Some more fun places to try are Tea on the Green for a traditional afternoon tea (savoury option available as well) and the Gourmet Street Kitchen tent that pops up near the Forum on Fridays during term. There’s also Seasons, an all-vegan food store in the city that provides amazing ingredients for a classic, home-cooked veggie meal. Whether you’re a strict vegetarian or an open-minded pal looking for a meatless meal, it’s very hard to go wrong in Exeter.
For first year students and those lucky second years (myself included), reading week is upon us. But as you hear this term ‘reading week’, you can’t help but wonder what’s it all about? Well, as most people decide to go home for a few days, reading week can be a nice break from the hustle and bustle of a packed out term. Reading week is largely about enjoying the freedom of not buying and cooking your own food, of being able to watch TV, and of course, catching up with family and friends. However, not to be forgotten is the true purpose of this week, to catch up on academic work and basically organise yourself. First term can be a little overwhelming for anybody, living independently in a completely new place, making friends and adjusting to student life. Reading week is also just a moment to breathe.
From my experience, I advise: don’t waste your week! The second part of first term can be insanely busy and can fly by with deadlines, house hunting and exams looming. Here’s a few tips on how to deal with the period from reading week up to Christmas!
1) Use your time effectively in reading week:- catching up on any missed work (we’ve all been there), or start planning/writing your essays/reports etc. Also, as silly as this sounds, take advantage of home cooked meals! This is also a chance to bring anything back to uni you may have forgot,such as a Halloween costume. A Christmas jumper also always comes in handy in December (socials, flat meals etc)
2) In November, start looking for houses for next year. Make sure you’re clear on who you’re living with and commence house hunting! A lot of them are released in November and there’s a mad rush which leads up to the Housing Fair. You won’t want to leave this issue until when you have exams, it’s just unnecessary stress!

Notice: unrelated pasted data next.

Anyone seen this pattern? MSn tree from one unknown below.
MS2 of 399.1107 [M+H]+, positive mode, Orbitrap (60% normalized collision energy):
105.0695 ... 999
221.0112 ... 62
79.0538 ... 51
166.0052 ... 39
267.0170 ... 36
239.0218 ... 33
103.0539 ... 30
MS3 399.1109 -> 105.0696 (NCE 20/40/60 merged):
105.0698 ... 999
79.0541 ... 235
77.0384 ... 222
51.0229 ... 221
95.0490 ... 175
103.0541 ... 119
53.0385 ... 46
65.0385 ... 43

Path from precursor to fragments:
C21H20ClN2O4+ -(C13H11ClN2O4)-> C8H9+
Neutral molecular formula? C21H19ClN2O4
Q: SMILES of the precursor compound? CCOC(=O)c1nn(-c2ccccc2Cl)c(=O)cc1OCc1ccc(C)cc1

3)Don’t leave all work until last minute! Leave yourself enough time to do the research, write out a draft, edit the draft, and also enough time left in case something goes wrong (illness, losing work etc)
4) Go to lectures. As simple as this tip is, I know it can be hard on a freezing cold Monday morning dragging yourself out of bed for an 8:30. However, it is worth it, as missed lectures can slowly add up and when the time comes to revise, you’ll realise that you don’t know half of your course!
Lastly, enjoy this festive time of year! Exeter also has a fantastic Christmas market, which is something to look forward to!
It’s always difficult to start a new school year—the stress of what’s to come, the frantic buying of textbooks, and the hopefulness for a good professor have been major stressors in my life the last few years. This year, however, was so incredibly different. Instead of gearing up for another year of studying with my friends in Florida, I packed up my bags and moved to Exeter.
As soon as I stepped foot on Exeter’s campus two years ago during a summer abroad, I knew that I’d be coming back in the future. The thrill of moving to a new country and living a glamorous, jet-setting life was all I could think about for the longest time. I was fully expecting postgrad to be some lifestyle/travel blog come to life. The thing is, those lifestyle/travel bloggers only show you the pretty bits—not the “holy crap I don’t know what I’m doing” parts.